Some of the things we encounter in this exploration of the world make no sense to us. They are foreign words, ideas, concepts, values, and world views. We may struggle to express that for which we have no words. As Wittgenstein famously stated, “The limits of our language are the limits of our world”. An important function of language, therefore, is to extend the boundaries of our experiential universe, to enter new territory and make it more familiar, more accessible. The philosopher Hannah Arendt described this process beautifully:

The sheer naming of things, the creation of words, is the human way of appropriating and as it were, disalienating the world into which, after all, each of us is born as a newcomer and a stranger. (Arendt 1977)

By naming something, we make it familiar, eliminating its amorphousness, reducing its distance to us.

One of the most effective ways of embracing the unfamiliar, illuminating the unknown, is through the study of languages that are not the same as our mother tongue. Through other languages, we can choose to leave the comfortable, familiar ‘room’ of our birth language and unlock the door to enter new experiential spaces to explore the ideas, history, and collected wisdom of others. Without their language, we remain outside the door, unable to enter, unable to connect directly, reduced to passing notes through the awkward, indirect ‘letterbox’ of translation, a process which often bleaches away context, connection, and culture. For example, how often do we find that humour utterly fails in translation?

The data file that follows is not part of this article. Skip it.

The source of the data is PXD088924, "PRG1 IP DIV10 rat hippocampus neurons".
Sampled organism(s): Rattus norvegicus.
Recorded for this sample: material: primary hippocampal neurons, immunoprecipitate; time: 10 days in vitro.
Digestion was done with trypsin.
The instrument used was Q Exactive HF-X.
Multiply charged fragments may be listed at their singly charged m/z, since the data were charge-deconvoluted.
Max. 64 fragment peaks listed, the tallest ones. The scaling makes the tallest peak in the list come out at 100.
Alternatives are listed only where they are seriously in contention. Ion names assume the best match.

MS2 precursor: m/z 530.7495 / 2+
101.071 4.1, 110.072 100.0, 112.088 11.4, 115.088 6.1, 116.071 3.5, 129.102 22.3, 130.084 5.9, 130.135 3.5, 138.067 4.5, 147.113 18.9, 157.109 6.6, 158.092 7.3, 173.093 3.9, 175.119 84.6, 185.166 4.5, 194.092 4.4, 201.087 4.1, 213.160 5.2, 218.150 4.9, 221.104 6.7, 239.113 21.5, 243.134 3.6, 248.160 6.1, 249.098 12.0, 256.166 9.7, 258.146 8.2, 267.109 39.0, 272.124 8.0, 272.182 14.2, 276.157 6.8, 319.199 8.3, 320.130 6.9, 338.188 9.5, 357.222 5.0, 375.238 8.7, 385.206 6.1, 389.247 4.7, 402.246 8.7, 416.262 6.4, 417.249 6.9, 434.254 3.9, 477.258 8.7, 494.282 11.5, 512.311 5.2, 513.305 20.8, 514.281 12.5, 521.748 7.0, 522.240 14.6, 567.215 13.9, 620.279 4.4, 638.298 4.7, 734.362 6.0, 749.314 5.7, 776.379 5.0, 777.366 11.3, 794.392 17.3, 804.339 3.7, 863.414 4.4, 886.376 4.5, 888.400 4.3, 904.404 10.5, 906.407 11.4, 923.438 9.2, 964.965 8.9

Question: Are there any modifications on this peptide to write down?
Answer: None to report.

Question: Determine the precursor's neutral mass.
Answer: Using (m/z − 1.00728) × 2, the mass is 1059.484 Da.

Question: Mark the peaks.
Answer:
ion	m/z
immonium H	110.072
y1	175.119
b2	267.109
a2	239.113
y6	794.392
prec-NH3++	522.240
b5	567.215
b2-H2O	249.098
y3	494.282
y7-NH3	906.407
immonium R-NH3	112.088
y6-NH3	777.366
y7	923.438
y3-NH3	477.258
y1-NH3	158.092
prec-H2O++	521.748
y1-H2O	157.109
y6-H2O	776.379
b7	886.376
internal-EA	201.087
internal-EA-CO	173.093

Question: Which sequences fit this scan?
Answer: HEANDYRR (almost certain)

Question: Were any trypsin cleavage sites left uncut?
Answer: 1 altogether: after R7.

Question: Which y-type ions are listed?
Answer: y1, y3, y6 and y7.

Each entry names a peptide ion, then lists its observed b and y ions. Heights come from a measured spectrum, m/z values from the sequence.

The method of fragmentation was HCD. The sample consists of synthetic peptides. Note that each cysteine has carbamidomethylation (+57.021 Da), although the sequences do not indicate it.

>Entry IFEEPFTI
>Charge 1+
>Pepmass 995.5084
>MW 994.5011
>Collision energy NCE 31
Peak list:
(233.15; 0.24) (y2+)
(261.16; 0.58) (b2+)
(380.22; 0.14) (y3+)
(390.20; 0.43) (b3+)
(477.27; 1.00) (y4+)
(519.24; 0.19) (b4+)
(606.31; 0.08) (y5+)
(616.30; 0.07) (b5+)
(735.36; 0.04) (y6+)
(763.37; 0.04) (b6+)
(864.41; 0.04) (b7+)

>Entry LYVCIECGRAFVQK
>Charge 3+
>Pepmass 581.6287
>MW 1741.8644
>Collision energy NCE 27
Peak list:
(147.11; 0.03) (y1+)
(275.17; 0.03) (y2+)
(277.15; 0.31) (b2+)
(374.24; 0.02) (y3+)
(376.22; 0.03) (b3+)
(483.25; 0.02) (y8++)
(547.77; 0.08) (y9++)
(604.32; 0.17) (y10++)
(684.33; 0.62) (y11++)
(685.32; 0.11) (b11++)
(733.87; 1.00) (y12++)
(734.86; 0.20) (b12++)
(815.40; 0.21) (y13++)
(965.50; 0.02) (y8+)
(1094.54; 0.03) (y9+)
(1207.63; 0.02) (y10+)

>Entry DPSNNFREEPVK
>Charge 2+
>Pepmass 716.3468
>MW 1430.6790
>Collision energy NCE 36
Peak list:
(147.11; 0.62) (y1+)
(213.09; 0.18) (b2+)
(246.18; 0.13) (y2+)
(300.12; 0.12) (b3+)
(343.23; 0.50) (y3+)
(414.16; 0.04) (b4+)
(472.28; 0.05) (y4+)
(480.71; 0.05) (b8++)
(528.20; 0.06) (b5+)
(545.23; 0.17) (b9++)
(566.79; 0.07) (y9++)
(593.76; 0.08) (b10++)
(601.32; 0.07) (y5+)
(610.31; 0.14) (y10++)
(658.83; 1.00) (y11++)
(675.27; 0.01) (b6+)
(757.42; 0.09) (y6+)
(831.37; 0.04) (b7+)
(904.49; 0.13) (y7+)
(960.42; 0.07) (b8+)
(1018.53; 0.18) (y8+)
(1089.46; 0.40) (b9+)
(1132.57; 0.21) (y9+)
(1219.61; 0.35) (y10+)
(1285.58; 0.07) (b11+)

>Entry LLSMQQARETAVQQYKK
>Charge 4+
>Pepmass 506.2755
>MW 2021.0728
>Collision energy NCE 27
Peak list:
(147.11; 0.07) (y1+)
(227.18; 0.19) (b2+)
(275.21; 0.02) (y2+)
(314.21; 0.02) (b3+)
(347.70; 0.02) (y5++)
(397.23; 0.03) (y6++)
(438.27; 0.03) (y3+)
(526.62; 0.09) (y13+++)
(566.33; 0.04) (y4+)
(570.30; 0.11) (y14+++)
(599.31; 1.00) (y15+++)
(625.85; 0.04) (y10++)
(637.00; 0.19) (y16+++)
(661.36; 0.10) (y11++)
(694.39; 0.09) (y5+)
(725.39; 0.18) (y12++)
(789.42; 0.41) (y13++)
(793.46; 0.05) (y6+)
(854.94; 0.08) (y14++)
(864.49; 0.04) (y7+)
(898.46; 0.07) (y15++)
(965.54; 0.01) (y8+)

This idea of an enlarged life through the mastery of more than one language is not new. A saying attributed to Charlemagne, or Charles the Great, King of the Franks and Emperor of the Romans (748-814 AD) claims, “Avoir une autre langue, c’est posséder une deuxième âme (to have another language is to possess a second soul). There is a German proverb that says, “Je mehr Sprachen du sprichst, desto mehr bist du Mensch (the more languages you know, the more human you are)”. Linguistic richness and our humanity appear to be inextricably linked for some.

Each language carries a unique record of the accumulated wisdom, experience, and learning of its community of speakers. It offers a window into the shared histories and collected experiences of peoples in different parts of the world. At this point in human history, there are more than 7,000 languages still in use in the world. Each with its unique system of exploring and explaining the world. An unknowable number of languages are already extinct – a tragic loss to the ethnosphere of planet Earth. Nearly three quarters of these 7,000 languages still in use are in danger of extinction. Many languages spoken in remote locations are used by just a handful of people. When a language becomes extinct, the collective insight gathered in that language is lost; the door to that room is slammed shut and locked forever.

Back to the questions posed at the start of this reflection, estimates vary, but approximately 40% of the world’s population speak one language, around 43% speak two, with the remaining 17% made up of polyglots.

At ISF, we value linguistic diversity as an essential part of our mission and core values. We currently teach four languages: two modern (Chinese and English) and two ancient (Latin and Ancient Greek).

However, I would invoke the spirit of Wittgenstein in encouraging each of us to extend the limits of our world through linguistic exploration: open the door to a new linguistic world and make it as familiar as your own room!


Dr. Malcolm Pritchard

Head of School


Arendt, H. (1977). The Life of the Mind. New York, Harcourt, Brace, Jovanovich.
Boyle, J. (2014). “What is the difference between a dialect and a language?” The Quora Blog 2015.
Friedman, V. A. (2003). Language in Macedonia as an Identity Construction Site. When Languages Collide: Perspectives on Language Conflict, Language Competition, and Language Coexistence. B. D. Joseph, J. DeStefano, N. G. Jacobs and I. Lehiste. Columbus, OH, The Ohio State University Press: 257-295.